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Project PINNACLE: The Web as an Accessible Collaborative Learning Environment

Karl F. Hebenstreit, Jr.
US General Services Administration
Center for Information Technology Accommodation
18th & F Streets NW,  Room 1234
Washington, DC  20405
Email: karl.hebenstreit@gsa.gov
Susan Turnbull
Email: susan.turnbull@gsa.gov 

This paper provides a high-level overview of Project PINNACLE as a broad conceptual framework for including the needs of people with disabilities in our discussion of web site evolution, then concludes with some observations about the strategic directions needed for incorporating accessibility into the future web infrastructure.

Project PINNACLE  an initiative of the US General Services Administration’s Center for Information Technology Accommodation, has evolved over the past year to address development of the technological infrastructure needed for the emerging Knowledge Age.   Project PINNACLE provides the encompassing framework needed for a systems engineering approach to address the component issues:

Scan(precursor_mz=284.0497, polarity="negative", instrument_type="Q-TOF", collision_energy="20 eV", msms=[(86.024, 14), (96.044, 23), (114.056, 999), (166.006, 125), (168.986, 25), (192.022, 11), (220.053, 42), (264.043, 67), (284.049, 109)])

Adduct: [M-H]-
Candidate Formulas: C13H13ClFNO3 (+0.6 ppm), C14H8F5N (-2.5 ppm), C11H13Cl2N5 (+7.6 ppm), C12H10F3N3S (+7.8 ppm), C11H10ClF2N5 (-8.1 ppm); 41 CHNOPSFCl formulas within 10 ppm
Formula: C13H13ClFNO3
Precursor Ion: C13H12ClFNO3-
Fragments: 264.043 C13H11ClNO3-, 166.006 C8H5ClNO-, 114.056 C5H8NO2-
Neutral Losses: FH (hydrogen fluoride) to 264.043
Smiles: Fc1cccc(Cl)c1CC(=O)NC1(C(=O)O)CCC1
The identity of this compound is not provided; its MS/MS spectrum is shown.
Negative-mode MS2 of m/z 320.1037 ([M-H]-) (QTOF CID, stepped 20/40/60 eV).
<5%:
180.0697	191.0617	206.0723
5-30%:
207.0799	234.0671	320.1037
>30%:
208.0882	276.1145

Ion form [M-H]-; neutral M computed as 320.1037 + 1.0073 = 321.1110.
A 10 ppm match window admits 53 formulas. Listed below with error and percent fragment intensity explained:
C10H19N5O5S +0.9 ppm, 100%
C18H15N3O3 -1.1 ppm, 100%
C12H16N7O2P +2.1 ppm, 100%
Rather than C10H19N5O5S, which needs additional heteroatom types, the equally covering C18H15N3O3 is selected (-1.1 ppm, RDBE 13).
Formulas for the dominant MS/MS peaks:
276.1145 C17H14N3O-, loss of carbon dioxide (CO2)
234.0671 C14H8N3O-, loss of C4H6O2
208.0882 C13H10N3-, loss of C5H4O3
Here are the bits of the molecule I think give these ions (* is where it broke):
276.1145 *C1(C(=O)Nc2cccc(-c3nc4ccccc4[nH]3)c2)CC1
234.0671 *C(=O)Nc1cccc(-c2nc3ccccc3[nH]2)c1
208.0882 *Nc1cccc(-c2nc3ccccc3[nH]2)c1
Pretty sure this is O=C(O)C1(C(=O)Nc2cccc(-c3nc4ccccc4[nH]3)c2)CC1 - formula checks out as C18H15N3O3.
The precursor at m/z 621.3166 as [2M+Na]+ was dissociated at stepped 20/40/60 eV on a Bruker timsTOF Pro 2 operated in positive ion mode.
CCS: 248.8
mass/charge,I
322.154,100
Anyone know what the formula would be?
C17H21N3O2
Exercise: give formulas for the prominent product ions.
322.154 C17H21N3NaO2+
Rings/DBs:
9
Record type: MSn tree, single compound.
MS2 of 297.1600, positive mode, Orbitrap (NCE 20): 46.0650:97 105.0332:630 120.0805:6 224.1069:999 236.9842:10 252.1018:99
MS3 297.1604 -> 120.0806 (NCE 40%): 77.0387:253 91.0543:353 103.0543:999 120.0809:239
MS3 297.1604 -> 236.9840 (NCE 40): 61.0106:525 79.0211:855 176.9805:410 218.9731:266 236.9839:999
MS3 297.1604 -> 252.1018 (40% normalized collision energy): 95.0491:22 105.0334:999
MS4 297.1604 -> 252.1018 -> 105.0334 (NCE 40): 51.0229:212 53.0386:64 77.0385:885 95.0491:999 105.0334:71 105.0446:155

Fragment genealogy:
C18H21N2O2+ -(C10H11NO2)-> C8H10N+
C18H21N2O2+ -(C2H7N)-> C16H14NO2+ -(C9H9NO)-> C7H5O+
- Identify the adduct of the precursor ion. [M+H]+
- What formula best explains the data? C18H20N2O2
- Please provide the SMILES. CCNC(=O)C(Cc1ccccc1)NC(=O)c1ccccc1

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Project PINNACLE has been greatly influenced by the seminal work of Douglas Engelbart, whose 1962 study provided a broad framework for viewing the computer as the most sophisticated tool mankind has developed as a means to augment a person’s basic capabilities  .  His research identified four classes of these augmentation means -- artifacts, language, methodology, and training -- which he recognized as being organized as a hierarchical system:  the Human, using Artifacts, Language, and Methodology, in which they are Trained (the H/LAM-T system).   Within this system, humans and artifacts (software and hardware tools) "omprise the only physical components of the H/LAM-T system.  It is upon their combined capabilities that the ultimate capability of the system will depend... Exchange across this ‘interface’ occurs when an explicit-human process is coupled to an explicit-artifact process."   The implications of this H/LAM-T system for accessibility stems from the realization that accessibility issues are essentially contained within the realm of  user interface design.  The major barrier that has arisen for people with disabilities with currently implemented technologies is that the predominant (but implicit) assumption guiding design has been that there is a uniform set of explicitly-human capabilities -- no disabilities, or that everyone has full visual, auditory, motor, and cognitive capabilities -- for which software and hardware tools can be developed.  To correct this inaccurate assumption, universal design principles have been developed which essentially state that no function should require the exclusive use of a particular (sensory or motor dexterity) capability. In other words, human interface should be designed to take full advantage of each person’s capabilities while extending the tool’s capabilities as necessary.  For software developers, the overarching principle is to implement a multimodal design whereby all major features can be performed in a variety of ways.